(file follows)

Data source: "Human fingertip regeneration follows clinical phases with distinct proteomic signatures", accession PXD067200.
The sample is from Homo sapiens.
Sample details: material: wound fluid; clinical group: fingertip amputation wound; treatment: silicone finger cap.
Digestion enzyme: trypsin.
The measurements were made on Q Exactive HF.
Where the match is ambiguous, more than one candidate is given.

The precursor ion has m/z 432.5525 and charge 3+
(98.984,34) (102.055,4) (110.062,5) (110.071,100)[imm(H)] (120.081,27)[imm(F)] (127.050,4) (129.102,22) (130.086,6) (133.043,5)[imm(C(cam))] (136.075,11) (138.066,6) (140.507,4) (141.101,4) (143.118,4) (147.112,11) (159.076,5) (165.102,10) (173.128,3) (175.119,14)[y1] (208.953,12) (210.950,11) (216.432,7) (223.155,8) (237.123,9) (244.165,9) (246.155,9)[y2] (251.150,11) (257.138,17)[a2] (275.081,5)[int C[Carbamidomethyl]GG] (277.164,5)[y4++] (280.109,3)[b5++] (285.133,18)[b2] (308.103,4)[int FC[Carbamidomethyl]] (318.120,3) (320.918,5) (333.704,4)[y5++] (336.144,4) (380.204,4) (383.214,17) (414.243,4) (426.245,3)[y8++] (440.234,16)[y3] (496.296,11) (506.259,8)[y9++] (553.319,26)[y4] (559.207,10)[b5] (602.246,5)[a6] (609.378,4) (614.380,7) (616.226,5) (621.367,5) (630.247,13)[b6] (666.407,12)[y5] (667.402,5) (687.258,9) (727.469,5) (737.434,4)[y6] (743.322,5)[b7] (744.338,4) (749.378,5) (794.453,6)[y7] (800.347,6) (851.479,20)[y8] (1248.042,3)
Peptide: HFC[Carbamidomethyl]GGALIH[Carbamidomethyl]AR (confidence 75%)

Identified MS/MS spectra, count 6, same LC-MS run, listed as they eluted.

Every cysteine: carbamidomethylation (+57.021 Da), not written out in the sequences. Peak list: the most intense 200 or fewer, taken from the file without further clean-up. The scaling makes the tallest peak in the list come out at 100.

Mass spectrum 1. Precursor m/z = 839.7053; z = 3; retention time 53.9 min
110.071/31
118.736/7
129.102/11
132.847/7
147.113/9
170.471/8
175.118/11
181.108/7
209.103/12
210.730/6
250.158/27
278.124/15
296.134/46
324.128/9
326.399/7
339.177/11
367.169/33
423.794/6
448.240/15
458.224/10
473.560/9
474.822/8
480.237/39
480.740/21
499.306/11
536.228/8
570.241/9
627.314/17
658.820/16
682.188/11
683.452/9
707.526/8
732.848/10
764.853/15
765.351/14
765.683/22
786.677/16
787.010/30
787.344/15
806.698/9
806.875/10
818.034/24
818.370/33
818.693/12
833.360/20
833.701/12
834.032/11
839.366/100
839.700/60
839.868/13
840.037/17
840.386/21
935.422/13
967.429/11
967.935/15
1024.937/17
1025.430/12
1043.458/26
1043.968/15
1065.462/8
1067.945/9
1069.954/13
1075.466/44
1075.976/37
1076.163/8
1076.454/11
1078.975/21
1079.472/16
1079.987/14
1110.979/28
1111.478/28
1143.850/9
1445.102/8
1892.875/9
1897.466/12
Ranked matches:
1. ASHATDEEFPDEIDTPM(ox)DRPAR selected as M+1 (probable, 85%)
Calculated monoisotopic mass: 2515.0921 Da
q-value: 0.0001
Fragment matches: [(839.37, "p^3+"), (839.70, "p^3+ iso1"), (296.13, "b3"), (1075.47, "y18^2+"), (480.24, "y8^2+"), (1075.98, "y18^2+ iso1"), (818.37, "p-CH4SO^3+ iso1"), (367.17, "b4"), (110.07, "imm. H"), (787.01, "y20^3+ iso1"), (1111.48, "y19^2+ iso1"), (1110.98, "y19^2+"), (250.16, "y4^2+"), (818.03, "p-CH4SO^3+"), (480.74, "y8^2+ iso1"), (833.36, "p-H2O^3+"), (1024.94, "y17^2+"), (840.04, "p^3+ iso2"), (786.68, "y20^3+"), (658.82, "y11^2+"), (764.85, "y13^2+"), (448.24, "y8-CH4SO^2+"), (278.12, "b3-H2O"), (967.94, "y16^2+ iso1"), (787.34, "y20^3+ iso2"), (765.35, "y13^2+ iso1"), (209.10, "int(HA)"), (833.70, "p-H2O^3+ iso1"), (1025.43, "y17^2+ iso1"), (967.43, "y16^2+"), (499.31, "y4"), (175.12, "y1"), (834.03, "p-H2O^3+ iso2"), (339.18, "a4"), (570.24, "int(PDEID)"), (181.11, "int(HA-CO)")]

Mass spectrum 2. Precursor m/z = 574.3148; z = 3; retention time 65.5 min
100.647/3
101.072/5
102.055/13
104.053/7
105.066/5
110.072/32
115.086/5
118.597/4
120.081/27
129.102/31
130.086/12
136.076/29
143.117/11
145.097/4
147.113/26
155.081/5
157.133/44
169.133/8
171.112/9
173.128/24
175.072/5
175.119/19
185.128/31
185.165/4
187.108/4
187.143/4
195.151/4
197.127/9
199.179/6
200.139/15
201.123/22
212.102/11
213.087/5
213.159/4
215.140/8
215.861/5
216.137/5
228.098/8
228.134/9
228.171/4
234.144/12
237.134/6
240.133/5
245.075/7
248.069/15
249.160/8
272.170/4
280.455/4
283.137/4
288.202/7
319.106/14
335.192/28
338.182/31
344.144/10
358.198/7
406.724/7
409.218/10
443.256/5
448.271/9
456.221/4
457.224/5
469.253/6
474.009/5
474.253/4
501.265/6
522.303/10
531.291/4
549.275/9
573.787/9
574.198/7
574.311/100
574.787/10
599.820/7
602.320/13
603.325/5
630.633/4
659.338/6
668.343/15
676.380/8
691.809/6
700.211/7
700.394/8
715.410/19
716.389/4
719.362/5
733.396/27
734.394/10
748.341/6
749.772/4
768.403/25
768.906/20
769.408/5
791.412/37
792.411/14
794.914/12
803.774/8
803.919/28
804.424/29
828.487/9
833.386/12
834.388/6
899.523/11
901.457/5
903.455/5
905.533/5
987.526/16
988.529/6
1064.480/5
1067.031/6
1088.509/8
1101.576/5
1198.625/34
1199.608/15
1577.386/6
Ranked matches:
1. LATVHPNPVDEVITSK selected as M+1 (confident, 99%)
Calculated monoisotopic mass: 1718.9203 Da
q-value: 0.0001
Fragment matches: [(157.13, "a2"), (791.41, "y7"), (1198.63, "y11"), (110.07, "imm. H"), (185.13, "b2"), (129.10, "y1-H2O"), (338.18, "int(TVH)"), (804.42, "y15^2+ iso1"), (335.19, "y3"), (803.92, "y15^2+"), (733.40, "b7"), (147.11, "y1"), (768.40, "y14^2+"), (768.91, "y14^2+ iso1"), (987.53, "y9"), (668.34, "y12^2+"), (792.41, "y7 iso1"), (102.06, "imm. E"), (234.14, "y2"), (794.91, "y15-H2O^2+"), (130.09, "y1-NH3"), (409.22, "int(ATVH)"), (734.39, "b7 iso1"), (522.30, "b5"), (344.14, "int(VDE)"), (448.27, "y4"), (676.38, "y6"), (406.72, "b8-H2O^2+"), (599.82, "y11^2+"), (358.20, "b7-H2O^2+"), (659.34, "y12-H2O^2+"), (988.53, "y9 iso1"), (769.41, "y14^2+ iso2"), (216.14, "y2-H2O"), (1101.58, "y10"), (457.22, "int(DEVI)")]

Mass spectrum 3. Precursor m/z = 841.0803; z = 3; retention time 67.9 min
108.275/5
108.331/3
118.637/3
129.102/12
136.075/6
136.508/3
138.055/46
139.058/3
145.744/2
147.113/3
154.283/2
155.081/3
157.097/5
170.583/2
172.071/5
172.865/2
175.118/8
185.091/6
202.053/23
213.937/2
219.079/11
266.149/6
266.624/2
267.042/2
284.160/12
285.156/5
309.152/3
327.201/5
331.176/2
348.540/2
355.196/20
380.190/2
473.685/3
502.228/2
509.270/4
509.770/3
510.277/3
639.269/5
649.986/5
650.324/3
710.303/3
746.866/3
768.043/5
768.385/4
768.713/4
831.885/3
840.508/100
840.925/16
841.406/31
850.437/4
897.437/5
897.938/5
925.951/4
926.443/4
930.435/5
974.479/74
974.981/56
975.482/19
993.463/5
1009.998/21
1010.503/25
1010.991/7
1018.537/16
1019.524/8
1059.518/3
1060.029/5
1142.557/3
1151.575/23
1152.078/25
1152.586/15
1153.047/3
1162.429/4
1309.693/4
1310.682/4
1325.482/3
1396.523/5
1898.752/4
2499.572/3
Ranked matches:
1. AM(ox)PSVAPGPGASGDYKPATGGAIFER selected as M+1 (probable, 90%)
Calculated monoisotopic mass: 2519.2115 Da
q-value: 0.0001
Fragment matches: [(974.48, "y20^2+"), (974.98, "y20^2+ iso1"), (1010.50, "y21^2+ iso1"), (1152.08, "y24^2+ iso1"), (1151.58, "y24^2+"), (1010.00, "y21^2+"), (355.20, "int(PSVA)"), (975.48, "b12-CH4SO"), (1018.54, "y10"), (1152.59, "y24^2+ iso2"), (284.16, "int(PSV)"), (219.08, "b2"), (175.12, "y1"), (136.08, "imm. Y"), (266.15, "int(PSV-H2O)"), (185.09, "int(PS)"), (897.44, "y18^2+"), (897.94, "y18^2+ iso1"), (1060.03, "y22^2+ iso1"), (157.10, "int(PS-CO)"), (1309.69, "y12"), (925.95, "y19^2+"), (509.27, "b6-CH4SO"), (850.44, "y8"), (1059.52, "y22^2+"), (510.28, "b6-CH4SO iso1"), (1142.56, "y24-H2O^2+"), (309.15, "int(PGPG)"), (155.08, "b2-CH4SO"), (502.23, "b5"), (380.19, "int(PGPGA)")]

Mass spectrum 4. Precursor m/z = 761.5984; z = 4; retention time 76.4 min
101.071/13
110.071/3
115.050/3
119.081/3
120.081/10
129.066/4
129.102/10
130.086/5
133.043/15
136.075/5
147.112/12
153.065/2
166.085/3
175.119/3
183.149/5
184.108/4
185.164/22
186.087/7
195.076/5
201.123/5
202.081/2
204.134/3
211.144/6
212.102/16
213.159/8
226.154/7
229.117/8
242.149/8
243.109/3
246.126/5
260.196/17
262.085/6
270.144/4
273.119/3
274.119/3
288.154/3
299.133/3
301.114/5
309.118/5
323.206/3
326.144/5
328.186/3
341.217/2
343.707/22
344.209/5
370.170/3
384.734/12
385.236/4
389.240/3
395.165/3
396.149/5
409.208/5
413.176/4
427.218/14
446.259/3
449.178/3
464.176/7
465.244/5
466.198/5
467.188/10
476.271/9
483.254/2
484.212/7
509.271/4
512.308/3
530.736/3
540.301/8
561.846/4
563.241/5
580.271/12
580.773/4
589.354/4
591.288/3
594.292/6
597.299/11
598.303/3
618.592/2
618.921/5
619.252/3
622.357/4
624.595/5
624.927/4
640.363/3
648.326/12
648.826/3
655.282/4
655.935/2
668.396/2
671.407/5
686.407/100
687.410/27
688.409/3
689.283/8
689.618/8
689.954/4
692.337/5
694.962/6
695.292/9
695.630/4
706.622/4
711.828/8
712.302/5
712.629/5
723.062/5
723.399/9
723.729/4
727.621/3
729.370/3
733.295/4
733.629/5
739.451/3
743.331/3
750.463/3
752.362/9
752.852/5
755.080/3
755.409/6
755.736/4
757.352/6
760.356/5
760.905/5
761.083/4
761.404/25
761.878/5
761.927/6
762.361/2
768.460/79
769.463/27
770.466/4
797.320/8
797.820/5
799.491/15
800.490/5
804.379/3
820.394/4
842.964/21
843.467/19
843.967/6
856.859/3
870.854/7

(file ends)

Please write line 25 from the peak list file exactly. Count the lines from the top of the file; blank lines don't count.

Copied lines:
296.134/46